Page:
Use the following definitions if a Student model has a StudentClass – that is, a StudentClass has several students, but each Student only has one Class – for example:
from django.db import models class StudentClass(models.Model): # … pass class Student(models.Model): student = models.ForeignKey(StudentClass, on_delete=models.CASCADE) # …
Use the ManyToManyField to define a many-to-many relationship. You utilize it the same way as any other Field type: adding it to your model’s class attribute.
A positional argument is required by ManyToManyField: the class to which the model belongs.
For instance, if a Student includes many Teacher objects, a Teacher can teach many students, and each Student is related to multiple teachers.
from django.db import models class Teacher(models.Model): # … pass class Student(models.Model): # … teachers = models.ManyToManyField(Teacher)
You can also create recursive connections (an object having a many-to-many relationship to itself) and relationships to models that haven’t been specified yet, much like you can with ForeignKey.
The name of a ManyToManyField (teachers in the example above) should be a plural describing the set of related model objects, although this isn’t needed. It doesn’t matter which model contains the ManyToManyField; nevertheless, you should only use it in one of the models.
Use OneToOneField to specify a one-to-one relationship. You utilize it the same way as any other Field type: adding it to your model’s class attribute.
When an object’s primary key “extends” another object in any way, this is very valuable. A positional argument is required by OneToOneField: the class to which the model belongs.
For example, while creating the database of “students,” you would include basic information such as an address, phone number, and so on. Instead of repeating yourself and recreating those fields in the StudentHealth model, you might make StudentHealth have an OneToOneField to Students. You’d generally manage this using inheritance, which entails an implicit one-to-one link.
- OneToOneField fields also accept an optional parent link argument.
- OneToOneField classes used to be the primary key on a model by default. It is no longer the case. But you can still use the primary key argument manually if you want. As a result, it’s now feasible to have several OneToOneField fields on a single model.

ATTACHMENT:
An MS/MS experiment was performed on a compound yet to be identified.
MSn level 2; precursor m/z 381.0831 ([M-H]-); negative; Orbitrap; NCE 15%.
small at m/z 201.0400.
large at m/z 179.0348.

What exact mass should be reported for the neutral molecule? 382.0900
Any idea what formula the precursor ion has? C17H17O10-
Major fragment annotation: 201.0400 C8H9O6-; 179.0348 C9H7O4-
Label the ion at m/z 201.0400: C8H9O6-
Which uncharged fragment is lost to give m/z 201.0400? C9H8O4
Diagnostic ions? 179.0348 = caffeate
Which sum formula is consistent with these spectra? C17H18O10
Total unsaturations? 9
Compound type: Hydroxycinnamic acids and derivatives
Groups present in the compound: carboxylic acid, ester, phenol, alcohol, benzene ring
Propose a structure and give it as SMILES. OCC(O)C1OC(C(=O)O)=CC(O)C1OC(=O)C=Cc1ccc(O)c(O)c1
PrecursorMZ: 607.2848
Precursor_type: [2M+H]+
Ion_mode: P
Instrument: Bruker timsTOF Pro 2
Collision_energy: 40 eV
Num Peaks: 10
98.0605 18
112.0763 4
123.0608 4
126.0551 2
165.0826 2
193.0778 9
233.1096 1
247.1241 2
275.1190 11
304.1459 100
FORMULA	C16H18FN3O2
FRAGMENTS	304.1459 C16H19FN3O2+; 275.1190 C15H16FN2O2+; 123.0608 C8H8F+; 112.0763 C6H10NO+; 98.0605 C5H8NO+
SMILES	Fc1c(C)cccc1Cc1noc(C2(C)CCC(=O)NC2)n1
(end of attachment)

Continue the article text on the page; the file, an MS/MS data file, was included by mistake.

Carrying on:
Restrictions on field names
Model field names are subject to various constraints in Django. For example,
A reserved Python word cannot be used as a field name since this would result in a Python syntax error. Consider the following scenario:
class Student(models.Model): pass = models.IntegerField() # 'pass' is a reserved word!
Due to how Django’s query lookup syntax works, a field name cannot have more than one underscore in a row. Consider the following scenario:
class Student(models.Model): first_name = models.IntegerField() # 'first_name' has two underscores!
For similar reasons, a field name cannot finish in an underscore.
These restrictions are circumvented because your field name does not have to match the name of a database column. That is because Django escapes all database table and column names in every underlying SQL query, SQL reserved words like join, where, and select are allowed as model field names. It employs the quoting syntax of the database engine you’re using.
You can come up with your field class if one of the standard model fields is not covering your needs sufficiently or if you want to employ some less popular database column kinds. The process of creating custom model fields covers everything you need to know about generating your fields.
Use an inner class Meta to give your model metadata, like this:
class student(models.Model): first_name = models.CharField(max_length=50) last_name = models.CharField(max_length=50) class Meta: ordering = ['first_name'] app_label = 'student_app' proxy = True verbose_name = "MZ-stu"
Ordering choices (ordering), database table name (db_table), and human-readable single and plural names (verbose_name and verbose_name_plural) are examples of model metadata. None of these are essential, and adding the Meta class to a model is optional.